Hickeys weathering the storm

Bob Garnant and Melissa WilliamsCountryman

Narembeen sheep producer Joe Hickey has 1000 Merino sheep to move with nowhere to go and is looking at a possible income loss of 30 per cent or more.

Joe farms with his brother, Brendon, and their mother, Rhonda, and at a recent family crisis meeting they all agreed it was not an option to sell if they could avoid taking such a big hit in income.

"We do have to make room for 5000 weaned lambs, though, and we may have to buy-in feed at this point," he said.

Joe said his hopes rested on the Federal Government to assist livestock exporters to sort the trade out.

The family consigned 1414 wethers that left on the last live sheep boat out of WA before recent export permit hold-ups and managed to sell some cull rams to an exporter this week after holding them for an extra eight weeks. But the Hickeys have 1000 more wethers in limbo that are ready to be shipped.

Joe said these sheep, worth $100/head a few weeks ago, now had no buyers and in the current market would be worth $70/head, which was the lowest price for about three years and reflected an influx of supplies due to the shipping backlog.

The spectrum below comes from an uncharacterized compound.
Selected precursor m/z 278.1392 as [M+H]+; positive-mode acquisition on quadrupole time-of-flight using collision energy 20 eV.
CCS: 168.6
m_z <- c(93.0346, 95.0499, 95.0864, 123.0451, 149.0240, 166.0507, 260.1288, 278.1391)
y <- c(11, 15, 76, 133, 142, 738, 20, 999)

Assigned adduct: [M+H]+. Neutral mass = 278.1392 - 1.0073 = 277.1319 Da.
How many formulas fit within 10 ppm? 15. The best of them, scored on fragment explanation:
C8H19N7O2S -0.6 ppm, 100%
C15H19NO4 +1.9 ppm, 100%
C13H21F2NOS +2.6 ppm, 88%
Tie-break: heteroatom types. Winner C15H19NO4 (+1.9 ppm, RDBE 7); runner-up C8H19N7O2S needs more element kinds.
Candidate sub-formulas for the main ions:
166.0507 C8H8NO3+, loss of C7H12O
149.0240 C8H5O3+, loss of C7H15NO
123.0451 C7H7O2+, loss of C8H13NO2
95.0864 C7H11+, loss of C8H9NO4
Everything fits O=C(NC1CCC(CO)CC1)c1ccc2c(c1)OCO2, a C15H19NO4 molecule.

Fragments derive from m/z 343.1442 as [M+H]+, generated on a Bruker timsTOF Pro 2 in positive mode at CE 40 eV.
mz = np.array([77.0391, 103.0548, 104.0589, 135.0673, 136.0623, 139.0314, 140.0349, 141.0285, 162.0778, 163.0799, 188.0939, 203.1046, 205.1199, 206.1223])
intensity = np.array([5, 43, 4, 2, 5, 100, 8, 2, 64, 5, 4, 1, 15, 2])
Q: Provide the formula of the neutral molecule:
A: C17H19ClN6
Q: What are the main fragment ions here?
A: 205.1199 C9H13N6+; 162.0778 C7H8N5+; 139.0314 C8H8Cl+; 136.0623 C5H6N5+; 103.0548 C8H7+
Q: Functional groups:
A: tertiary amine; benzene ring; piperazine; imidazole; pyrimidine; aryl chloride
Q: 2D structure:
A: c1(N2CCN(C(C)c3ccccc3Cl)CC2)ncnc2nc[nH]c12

He said he was aware of only one exporter - Emanuel Exports - seeking sheep orders this week and he hoped other players would quickly clear excess stock caused by export permit delays so the trade could resume at full speed.

"I would like to sell off some sheep sooner rather than later, but the exporters - like everyone else - are hamstrung and are being held up like we are," he said.

"We hope to have enough feed to get our wethers through for a few more weeks, but ideally it would be best to get them off-farm, especially as we have 5000 weaned lambs coming through the system as well and had to support the cull rams for longer than we would usually."

Joe said alternative markets for his wethers were not very attractive, with mutton prices down to $40 to 50/head and processor kill space extremely tight.

"We have to sit back and wait and hope that the boats get going again at full pace," he said.

"We rely heavily on the live export market and I am very nervous about its future.

"But the fact that the export permits are now released hopefully means it will get rolling again."

Joe said live sheep export delays had come at the worst time, as the family was facing average wheat crop yields of only 0.5t/ha.

He said the farm's sheep and lamb enterprise had been propping-up the business this year and the recent live shipping delays had dented cash flow in recent weeks.

"We thought we'd have the cash flow coming through from the wethers, but that has been delayed and that is making things tight," he said.

Joe said he would be wary about exporters returning to Middle Eastern markets that had previously rejected Australian sheep and damaged the reputation of the trade, but should not totally close the doors on these countries.

"They are big markets and we need their competition," he said. "But we do need a good system of assurances before we send any more sheep."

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